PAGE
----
A new mural brightening the Crown Island underpass will give a lasting ‘thank you’ to key workers in the city.
The underpass, part of National Cycle Network 6, is on the ring road route connecting QMC and City Hospital, and has been used regularly by key workers walking and cycling during the pandemic.
This weekend, local artist Elliott Caine put the finishing touches to the rainbow-based design – which also features bicycles inspired by Raleigh – supported by volunteers from Community Action Nottingham, students from Nottingham Trent University and the University of Nottingham.
The work has been funded using part of a transport grant from the D2N2 Local Enterprise Partnership, aimed at improving the ring road cycle route, including improving the condition of the Crown Island underpass.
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Councillor Sally Longford, Deputy Leader at Nottingham City Council and ward member for Lenton and Wollaton East, said: “We wanted to make the underpass more welcoming, especially as we’re encouraging more people to try cycling.
“This is the final stage in the upgrade of cycling facilities in the area, and is also a well-used short cut for pedestrians. Replacing short car journeys with active travel will help toward our ambition of becoming carbon neutral by 2028, and it means we can all breathe cleaner air, and enjoy the benefits to our health.
“We hope people will enjoy looking at the artwork when it’s safe to get out and about again. This is fantastic work by a local artist creating a long-lasting message of thanks to the incredible dedication of our key workers, and I’d like to say thank you to everyone involved.”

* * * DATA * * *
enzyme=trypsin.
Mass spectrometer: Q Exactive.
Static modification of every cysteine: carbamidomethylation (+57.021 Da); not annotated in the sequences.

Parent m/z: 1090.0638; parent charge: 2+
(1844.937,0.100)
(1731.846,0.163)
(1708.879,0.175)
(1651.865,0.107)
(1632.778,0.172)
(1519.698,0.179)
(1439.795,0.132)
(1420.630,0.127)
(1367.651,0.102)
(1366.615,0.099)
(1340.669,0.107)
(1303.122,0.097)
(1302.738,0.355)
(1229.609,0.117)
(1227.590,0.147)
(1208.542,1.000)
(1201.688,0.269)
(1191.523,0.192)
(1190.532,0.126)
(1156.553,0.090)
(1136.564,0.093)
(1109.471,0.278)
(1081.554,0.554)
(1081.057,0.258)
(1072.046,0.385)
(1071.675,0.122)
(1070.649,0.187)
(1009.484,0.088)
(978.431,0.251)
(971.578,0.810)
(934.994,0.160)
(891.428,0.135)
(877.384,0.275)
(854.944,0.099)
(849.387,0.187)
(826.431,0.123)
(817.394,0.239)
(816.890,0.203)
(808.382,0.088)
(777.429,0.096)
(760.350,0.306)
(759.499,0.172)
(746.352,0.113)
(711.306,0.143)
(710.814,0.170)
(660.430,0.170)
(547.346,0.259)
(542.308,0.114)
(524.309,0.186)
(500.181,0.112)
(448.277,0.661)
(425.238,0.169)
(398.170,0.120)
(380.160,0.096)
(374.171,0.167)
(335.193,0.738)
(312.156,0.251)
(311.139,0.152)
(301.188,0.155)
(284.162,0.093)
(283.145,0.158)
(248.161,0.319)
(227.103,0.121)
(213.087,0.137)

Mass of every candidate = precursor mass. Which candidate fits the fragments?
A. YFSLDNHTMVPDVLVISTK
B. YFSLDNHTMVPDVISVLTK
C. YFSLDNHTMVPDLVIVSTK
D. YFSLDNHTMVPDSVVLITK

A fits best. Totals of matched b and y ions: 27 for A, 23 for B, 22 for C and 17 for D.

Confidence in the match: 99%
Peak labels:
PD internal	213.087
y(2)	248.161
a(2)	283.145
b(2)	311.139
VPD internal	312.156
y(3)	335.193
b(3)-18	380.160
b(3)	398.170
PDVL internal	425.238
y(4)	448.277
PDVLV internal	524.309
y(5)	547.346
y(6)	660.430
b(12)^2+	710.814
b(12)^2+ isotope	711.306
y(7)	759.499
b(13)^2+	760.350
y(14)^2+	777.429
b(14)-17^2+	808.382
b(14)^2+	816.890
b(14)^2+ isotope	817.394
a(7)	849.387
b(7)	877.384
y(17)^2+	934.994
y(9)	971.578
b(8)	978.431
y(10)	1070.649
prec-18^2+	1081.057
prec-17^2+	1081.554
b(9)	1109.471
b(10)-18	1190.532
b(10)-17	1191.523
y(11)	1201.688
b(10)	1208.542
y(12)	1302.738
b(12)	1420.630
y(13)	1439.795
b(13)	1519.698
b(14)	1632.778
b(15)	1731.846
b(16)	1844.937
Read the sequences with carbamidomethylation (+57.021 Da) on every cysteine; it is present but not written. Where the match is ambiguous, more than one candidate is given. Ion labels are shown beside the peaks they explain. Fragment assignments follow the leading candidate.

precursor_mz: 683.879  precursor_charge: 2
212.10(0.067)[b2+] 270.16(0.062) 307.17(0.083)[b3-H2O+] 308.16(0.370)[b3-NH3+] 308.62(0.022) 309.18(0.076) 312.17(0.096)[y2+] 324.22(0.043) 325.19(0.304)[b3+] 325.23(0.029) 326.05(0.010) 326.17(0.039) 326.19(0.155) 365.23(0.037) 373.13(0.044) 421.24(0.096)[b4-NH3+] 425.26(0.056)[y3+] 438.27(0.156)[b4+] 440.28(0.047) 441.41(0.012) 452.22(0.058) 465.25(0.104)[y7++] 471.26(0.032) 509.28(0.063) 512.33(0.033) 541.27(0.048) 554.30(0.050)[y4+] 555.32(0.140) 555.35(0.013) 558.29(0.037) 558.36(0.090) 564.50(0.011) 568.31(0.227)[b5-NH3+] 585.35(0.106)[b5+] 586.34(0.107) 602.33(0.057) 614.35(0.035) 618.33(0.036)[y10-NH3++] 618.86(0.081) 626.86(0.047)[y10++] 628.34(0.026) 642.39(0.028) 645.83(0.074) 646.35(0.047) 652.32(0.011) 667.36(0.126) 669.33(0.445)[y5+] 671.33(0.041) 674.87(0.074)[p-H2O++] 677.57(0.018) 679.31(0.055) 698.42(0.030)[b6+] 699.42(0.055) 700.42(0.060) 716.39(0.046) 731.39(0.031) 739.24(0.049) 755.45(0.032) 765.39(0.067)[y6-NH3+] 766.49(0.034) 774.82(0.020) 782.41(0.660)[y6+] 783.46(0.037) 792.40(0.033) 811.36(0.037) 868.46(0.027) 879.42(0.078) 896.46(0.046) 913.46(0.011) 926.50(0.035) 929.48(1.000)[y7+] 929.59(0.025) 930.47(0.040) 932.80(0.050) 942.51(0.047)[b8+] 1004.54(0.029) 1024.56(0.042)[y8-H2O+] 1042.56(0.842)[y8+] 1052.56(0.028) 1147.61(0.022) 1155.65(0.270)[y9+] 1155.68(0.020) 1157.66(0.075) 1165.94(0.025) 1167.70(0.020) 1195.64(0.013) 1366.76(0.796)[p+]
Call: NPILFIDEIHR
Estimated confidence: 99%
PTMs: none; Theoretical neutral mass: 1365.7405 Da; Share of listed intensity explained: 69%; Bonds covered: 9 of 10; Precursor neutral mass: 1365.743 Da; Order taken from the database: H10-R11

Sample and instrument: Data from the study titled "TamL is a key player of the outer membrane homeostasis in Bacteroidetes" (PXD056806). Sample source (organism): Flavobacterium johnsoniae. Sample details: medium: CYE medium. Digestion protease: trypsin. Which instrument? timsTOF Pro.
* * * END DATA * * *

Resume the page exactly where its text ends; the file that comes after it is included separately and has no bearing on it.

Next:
To celebrate the use of bikes by NHS staff to travel between QMC and City Hospital, and to thank all key workers, this section of the cycle route will be known as the ‘Thank You Rainbow Cycle Route’, with the mural complemented by updates to existing signage along the path.
Andrew Chatten, Director of Estates and Facilities Management at Nottingham University Hospital Trust, said: “We are thrilled at the dedication of the rainbow route to our key workers. Cycling plays an extremely important role here at NUH, not just in terms of providing a sustainable means of travel for staff but also, more recently, a safe alternative to less socially distanced commutes such as car sharing.
“We hope that going forwards this route is enjoyed by all and encourages more members of the community to take up active travel.”
The original idea for the mural was to recognise the city’s cycling heritage – iconic Raleigh bikes were manufactured nearby on what is now the University of Nottingham’s Jubilee campus. After the onset of the pandemic last year, the council also wanted to take the opportunity to thank all key workers, especially given the significance of this route connecting the city’s two hospitals.
Artist Elliott Caine said: “It has been an absolute pleasure to work on such a meaningful project that not only means a great deal to the local community but to those nationwide. I’m proud to have taken this project from initial concept through the design process and finally painting with my amazing team, and look forward to future projects.”